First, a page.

Apple push notifications
If you don’t see Apple push notifications when you’re connected to a network, check with your network administrator.
To use Apple Push Notification service (APNs), your Mac and iOS clients need a direct and persistent connection to Apple's servers. Your iPhone, iPad, or iPod touch might connect to APNs over cellular data (if capable) or Wi-Fi. If you use Wi-Fi behind a firewall or private Access Point Name for cellular data, connect to specific ports. You need a direct, unproxied connection to the APNs servers on these ports:
- TCP port 5223 to communicate with APNs.
- TCP port 2195 to send notifications to APNs.
- TCP port 2196 for the APNs feedback service.
- TCP port 443 is required during device activation, and afterwards for fallback (on Wi-Fi only) if devices can't reach APNs on port 5223.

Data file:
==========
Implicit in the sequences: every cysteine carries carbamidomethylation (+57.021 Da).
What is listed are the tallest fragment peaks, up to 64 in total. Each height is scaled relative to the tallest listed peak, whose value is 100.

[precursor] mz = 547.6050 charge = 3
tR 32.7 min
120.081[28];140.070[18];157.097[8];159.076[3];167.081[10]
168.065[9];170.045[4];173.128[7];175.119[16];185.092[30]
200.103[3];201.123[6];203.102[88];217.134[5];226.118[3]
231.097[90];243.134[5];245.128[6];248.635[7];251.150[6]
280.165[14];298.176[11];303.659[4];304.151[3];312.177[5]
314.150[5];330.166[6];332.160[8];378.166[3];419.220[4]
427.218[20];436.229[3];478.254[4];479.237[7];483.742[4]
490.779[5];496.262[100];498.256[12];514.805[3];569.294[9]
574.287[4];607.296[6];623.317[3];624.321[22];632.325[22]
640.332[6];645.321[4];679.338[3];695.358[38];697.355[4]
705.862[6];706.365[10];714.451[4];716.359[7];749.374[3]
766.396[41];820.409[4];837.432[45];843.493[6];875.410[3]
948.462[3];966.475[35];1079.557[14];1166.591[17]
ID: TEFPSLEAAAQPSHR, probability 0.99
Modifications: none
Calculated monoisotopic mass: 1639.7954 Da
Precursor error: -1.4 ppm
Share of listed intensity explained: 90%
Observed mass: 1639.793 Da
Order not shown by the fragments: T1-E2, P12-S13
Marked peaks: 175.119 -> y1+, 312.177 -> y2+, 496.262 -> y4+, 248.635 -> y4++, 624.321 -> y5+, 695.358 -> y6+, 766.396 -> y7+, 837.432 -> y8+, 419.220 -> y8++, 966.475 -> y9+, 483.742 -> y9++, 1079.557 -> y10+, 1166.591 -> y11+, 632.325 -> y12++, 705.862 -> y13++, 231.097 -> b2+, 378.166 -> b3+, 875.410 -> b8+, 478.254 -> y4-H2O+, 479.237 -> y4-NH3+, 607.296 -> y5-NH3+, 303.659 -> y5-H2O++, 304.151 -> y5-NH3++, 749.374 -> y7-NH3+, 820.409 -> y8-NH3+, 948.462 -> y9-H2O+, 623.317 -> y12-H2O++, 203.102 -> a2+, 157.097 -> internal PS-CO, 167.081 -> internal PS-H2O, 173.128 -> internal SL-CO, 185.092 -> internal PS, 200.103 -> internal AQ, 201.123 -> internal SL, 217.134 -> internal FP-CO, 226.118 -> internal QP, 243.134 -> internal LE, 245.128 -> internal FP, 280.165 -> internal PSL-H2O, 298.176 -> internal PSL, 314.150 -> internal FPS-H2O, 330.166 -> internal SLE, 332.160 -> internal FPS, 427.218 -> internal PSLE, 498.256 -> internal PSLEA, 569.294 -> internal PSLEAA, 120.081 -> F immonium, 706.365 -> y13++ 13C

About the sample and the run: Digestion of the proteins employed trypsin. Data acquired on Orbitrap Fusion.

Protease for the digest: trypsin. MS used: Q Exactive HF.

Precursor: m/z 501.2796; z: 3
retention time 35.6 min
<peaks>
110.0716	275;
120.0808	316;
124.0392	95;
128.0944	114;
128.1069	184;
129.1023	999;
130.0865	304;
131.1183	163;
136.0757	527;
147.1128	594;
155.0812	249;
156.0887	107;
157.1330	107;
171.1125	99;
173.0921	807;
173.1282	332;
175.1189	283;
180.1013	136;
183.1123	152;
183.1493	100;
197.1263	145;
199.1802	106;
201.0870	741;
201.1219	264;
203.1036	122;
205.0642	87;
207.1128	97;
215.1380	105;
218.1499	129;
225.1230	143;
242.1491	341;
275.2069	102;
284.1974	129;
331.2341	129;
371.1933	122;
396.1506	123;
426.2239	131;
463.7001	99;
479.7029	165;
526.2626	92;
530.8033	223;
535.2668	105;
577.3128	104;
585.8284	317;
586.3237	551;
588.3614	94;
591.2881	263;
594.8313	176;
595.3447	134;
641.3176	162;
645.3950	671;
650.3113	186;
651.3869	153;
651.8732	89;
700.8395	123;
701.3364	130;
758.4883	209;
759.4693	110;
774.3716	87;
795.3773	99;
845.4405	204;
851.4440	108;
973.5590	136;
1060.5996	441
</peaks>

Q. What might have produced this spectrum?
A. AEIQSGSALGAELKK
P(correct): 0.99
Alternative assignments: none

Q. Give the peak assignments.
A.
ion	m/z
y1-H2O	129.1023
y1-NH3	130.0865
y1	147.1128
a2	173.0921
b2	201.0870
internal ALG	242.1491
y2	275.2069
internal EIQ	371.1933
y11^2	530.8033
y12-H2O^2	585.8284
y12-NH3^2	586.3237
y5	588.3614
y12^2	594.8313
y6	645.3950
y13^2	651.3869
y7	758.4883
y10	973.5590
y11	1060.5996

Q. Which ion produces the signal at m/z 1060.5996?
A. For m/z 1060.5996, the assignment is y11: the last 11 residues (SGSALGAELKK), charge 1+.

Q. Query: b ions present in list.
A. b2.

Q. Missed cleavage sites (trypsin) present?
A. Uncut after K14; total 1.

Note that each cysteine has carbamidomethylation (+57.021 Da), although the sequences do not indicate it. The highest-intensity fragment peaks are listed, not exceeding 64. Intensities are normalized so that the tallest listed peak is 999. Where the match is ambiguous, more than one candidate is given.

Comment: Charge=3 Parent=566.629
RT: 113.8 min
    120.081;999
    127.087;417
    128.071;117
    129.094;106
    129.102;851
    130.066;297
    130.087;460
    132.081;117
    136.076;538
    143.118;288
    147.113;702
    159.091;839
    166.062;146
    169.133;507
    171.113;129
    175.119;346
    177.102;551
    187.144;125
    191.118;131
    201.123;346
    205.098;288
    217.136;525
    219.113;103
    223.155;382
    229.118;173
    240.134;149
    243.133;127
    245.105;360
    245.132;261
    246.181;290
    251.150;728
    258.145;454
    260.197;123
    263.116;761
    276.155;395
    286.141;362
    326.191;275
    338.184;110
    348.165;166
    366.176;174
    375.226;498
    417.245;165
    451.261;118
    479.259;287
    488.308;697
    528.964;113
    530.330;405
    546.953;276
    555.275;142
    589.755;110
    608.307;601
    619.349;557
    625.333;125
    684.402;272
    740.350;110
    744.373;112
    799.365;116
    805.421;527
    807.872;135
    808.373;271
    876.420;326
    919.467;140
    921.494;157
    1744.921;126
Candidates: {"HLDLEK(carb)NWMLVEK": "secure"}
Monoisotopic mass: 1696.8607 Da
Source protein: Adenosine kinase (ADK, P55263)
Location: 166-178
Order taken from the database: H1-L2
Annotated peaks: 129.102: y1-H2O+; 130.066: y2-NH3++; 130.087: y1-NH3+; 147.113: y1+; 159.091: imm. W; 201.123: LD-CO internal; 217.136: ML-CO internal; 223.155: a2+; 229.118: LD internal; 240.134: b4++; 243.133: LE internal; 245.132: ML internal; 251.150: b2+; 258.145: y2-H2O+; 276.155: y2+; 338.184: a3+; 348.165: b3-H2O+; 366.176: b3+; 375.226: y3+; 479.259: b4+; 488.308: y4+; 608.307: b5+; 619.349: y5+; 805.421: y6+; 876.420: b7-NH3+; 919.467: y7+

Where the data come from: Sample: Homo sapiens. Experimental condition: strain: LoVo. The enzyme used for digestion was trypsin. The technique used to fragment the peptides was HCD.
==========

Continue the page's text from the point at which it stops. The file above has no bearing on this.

Check with your network administrator to make sure that the ports are accessible. The APNs servers use load balancing, so your devices don't always connect to the same public IP address for notifications. It's best to let your device access these ports on the entire 220.127.116.11/8 address block, which is assigned to Apple.
Android push notifications
Android requires that your app be running (either in the foreground or in the background) in order for it to receive and display notifications. The simple way to check this is to bring up your current running app list (e.g., by hitting the multitask button) and see if the app is in the list.
For Android Push Notifications, ensure the following TCP ports have been opened on your network: